InfiniBand Further Elevates Supercomputing Performance and Enriches the Cloud – HPCwire

The amount of data being generated and consumed in all areas of real-time processing, simulation, and AI is placing heavy networking demands on data center server and storage infrastructures. In addition, supercomputing centers are increasingly opening their data centers to multitudes of users, many from outside their organizations. At the same time, the world’s cloud service providers are beginning to offer more supercomputing services to their millions of customers.

The requirements of today’s supercomputing centers and public clouds are converging and must be provided with the greatest performance possible for these next-generation high performance computing (HPC), AI, and data analytics challenges—while also securely isolating workloads and responding to the varying demands of user traffic.

During GTC Fall 2021 and SC21, NVIDIA announced NVIDIA Quantum-2, the next generation of its InfiniBand networking platform, which offers the extreme performance, broad accessibility, and strong security needed by cloud computing providers and supercomputing centers. NVIDIA Quantum-2 is paving the way with software-defined networking, In-Network Computing acceleration, remote direct memory access (RDMA), and the fastest speeds and feeds—including impressive advancements over the previous InfiniBand generation. NVIDIA Quantum-2 InfiniBand effectively doubles the network speed to 400Gb/s and triples the number of network ports from the previous generation. It accelerates performance by 3X and reduces the need for data center fabric switches by 6X, while cutting data center power consumption and reducing data center space by 7 percent each. And that’s just the beginning.

Data center operators can also utilize NVIDIA Quantum-2’s cloud-native supercomputing architecture, which applies an advanced telemetry-based congestion control system that enables performance isolation so users have guaranteed and repeatable application performance—regardless of spikes in users or workload demands on the shared resources. A nanosecond-precision timing system integrated into NVIDIA Quantum-2 can synchronize distributed applications—like database processing—helping to reduce the overhead of wait and idle times. NVIDIA Quantum-2 is indeed a cloud-native HPC and AI platform that delivers uncompromised performance on an infrastructure platform that meets cloud services requirements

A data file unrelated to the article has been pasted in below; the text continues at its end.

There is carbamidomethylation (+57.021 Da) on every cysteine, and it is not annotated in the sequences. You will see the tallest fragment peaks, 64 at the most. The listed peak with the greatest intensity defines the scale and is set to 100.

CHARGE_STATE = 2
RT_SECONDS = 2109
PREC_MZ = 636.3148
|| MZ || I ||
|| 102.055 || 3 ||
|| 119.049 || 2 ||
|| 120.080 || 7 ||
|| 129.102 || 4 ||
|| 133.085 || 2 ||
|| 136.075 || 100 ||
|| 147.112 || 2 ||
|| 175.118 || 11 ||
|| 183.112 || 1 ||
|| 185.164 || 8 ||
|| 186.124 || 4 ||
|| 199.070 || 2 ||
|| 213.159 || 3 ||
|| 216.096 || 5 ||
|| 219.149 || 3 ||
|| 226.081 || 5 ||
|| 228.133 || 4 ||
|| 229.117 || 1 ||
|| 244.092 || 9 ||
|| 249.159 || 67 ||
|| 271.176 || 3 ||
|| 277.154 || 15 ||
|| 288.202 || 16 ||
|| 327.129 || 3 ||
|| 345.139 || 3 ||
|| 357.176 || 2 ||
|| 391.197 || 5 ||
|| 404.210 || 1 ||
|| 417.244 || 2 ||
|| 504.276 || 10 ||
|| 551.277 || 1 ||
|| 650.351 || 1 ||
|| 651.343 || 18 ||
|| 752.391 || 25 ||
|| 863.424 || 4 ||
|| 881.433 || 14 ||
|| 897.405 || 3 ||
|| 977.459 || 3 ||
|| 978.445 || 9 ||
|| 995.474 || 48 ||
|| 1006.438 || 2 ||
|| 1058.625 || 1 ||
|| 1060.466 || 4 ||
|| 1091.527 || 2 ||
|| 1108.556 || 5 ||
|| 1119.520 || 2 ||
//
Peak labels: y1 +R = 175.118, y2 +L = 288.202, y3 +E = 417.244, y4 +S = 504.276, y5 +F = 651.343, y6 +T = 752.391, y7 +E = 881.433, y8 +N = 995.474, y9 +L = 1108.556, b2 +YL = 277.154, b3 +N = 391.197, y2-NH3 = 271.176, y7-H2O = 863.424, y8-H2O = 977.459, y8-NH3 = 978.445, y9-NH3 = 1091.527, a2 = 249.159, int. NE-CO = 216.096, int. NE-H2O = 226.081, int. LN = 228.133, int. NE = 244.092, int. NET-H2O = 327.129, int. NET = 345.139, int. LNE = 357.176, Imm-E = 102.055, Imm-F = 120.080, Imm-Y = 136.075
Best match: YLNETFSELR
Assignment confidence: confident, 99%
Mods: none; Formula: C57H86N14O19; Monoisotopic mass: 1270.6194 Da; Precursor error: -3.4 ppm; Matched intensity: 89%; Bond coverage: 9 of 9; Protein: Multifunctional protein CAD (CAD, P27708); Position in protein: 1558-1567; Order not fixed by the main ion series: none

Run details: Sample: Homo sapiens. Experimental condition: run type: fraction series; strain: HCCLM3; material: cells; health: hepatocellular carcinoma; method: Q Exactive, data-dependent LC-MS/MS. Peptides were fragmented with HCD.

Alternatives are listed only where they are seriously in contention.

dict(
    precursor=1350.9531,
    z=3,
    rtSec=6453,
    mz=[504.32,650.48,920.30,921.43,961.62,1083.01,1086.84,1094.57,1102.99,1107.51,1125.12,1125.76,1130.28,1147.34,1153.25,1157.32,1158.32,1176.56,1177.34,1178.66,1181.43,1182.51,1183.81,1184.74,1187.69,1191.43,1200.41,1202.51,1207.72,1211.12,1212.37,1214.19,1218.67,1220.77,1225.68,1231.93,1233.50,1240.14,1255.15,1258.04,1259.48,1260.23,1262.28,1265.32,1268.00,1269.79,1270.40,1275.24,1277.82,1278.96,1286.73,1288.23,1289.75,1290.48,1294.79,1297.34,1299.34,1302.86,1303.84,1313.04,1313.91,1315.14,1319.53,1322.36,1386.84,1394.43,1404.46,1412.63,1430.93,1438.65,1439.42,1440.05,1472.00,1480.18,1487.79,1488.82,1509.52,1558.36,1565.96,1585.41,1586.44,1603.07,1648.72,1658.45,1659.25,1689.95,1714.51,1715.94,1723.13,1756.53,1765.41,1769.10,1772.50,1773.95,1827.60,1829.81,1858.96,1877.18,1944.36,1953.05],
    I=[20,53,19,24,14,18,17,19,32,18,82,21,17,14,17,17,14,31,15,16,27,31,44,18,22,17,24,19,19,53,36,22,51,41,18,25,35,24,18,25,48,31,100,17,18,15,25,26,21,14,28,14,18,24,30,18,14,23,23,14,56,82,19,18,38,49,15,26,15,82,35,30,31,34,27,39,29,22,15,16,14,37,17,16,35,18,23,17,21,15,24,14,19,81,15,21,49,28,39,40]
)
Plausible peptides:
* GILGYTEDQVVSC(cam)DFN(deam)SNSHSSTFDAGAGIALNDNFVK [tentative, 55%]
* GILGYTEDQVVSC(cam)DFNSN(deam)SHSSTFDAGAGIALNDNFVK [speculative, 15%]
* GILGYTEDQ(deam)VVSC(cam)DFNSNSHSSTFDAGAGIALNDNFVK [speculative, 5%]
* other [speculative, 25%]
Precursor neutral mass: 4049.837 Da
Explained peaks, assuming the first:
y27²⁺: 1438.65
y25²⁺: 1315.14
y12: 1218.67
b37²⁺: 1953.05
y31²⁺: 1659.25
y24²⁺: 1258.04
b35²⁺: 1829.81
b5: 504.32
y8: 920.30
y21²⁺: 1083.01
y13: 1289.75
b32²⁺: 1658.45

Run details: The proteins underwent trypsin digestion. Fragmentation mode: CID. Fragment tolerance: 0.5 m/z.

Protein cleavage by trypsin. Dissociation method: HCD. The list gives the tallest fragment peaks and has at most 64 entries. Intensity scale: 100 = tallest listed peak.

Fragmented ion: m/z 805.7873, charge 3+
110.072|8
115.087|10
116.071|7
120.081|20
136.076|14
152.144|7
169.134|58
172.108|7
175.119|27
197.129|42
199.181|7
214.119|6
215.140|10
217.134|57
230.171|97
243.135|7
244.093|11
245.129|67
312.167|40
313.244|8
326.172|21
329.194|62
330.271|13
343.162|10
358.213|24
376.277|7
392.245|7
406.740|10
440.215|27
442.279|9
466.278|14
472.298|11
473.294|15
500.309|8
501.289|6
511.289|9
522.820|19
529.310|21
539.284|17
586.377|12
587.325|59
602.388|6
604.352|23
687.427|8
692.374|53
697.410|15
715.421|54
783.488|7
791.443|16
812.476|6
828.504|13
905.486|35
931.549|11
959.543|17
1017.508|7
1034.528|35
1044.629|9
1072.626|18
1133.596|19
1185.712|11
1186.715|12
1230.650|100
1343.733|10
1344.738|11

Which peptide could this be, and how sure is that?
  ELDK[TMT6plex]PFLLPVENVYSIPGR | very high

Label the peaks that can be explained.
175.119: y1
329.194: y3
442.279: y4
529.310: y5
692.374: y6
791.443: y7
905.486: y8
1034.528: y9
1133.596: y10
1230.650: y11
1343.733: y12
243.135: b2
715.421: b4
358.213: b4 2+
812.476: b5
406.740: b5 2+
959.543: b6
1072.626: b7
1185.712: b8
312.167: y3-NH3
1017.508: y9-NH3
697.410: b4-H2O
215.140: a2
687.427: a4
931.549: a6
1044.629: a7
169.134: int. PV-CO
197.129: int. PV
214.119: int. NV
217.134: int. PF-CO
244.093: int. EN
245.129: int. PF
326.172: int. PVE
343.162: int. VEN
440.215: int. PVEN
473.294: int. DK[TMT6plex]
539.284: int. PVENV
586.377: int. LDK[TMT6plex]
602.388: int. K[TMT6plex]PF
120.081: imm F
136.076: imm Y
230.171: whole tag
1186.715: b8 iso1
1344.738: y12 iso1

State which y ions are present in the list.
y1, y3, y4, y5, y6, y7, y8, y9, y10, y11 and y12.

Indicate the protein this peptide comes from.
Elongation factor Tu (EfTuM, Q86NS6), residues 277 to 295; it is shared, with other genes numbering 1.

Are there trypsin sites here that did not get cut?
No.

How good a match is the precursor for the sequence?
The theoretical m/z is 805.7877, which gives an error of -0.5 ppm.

Among the first to plug into the NVIDIA Quantum-2 InfiniBand platform are Texas A&M University and Mississippi State University. Texas A&M’s new ACES supercomputer will use NVIDIA Quantum-2 to connect researchers to a mix of five accelerators from four vendors and ensure that a single job on ACES can scale up using all the computing cores and accelerators. Funded by the U.S. National Oceanic and Atmospheric Administration (NOAA), Mississippi State’s new system will help keep the university at the leading edge in HPC and will conduct work for NOAA’s missions, as well as research for MSU. The intense workload requirements rely on the unparalleled bandwidth, latency, and In-Network Computing acceleration that only InfiniBand can provide to make their research possible.

NVIDIA Quantum-2 InfiniBand will also be used in the new Atos and NVIDIA Excellence AI Lab (EXAIL). Atos will develop an exascale-class BullSequana X supercomputer to help advance European computing technologies, education, and research. The lab’s first research projects will focus on five key areas enabled by advances in HPC and AI, including climate research, healthcare and genomics, hybridization with quantum computing, edge AI/computer vision, and cybersecurity. We look forward to the new system and its capabilities for advancing vital research to address pressing global challenges surrounding climate change.

Finally, as reported in the Nov 2021 TOP500 Supercomputers list, the number of InfiniBand-connected systems grew 14 percent year-over-year, representing 179 systems, including seven of the TOP10. The list highlights InfiniBand’s continued leadership as the most used interconnect solution for HPC platforms, but also highlights the emergence of cloud-native supercomputing systems.

Additionally, Microsoft’s InfiniBand-accelerated Azure supercomputer, ranked tenth on the list, is the first TOP10 showing for a cloud-based system. As more cloud systems make the TOP500 list, leveraging the NVIDIA Quantum-2 InfiniBand networking platform and its cloud-native supercomputing architecture, the future of HPC is starting to look a bit “cloudy.”

Brian Sparks, Sr. Director, HPC and InfiniBand Marketing, NVIDIA

Brian Sparks is a senior marketing and corporate communications executive with over 20 years of experience in the HPC, hyperscale and cloud data center markets. Brian has previously held Marketing Working Group Chair positions in the InfiniBand Trade Association (IBTA) and the OpenFabrics Alliance (OFA) and is the current Marketing Working Group Chair for the Unified Communication Framework (UCF) Consortium. Brian holds a B.A. degree in Communications from San Jose State University.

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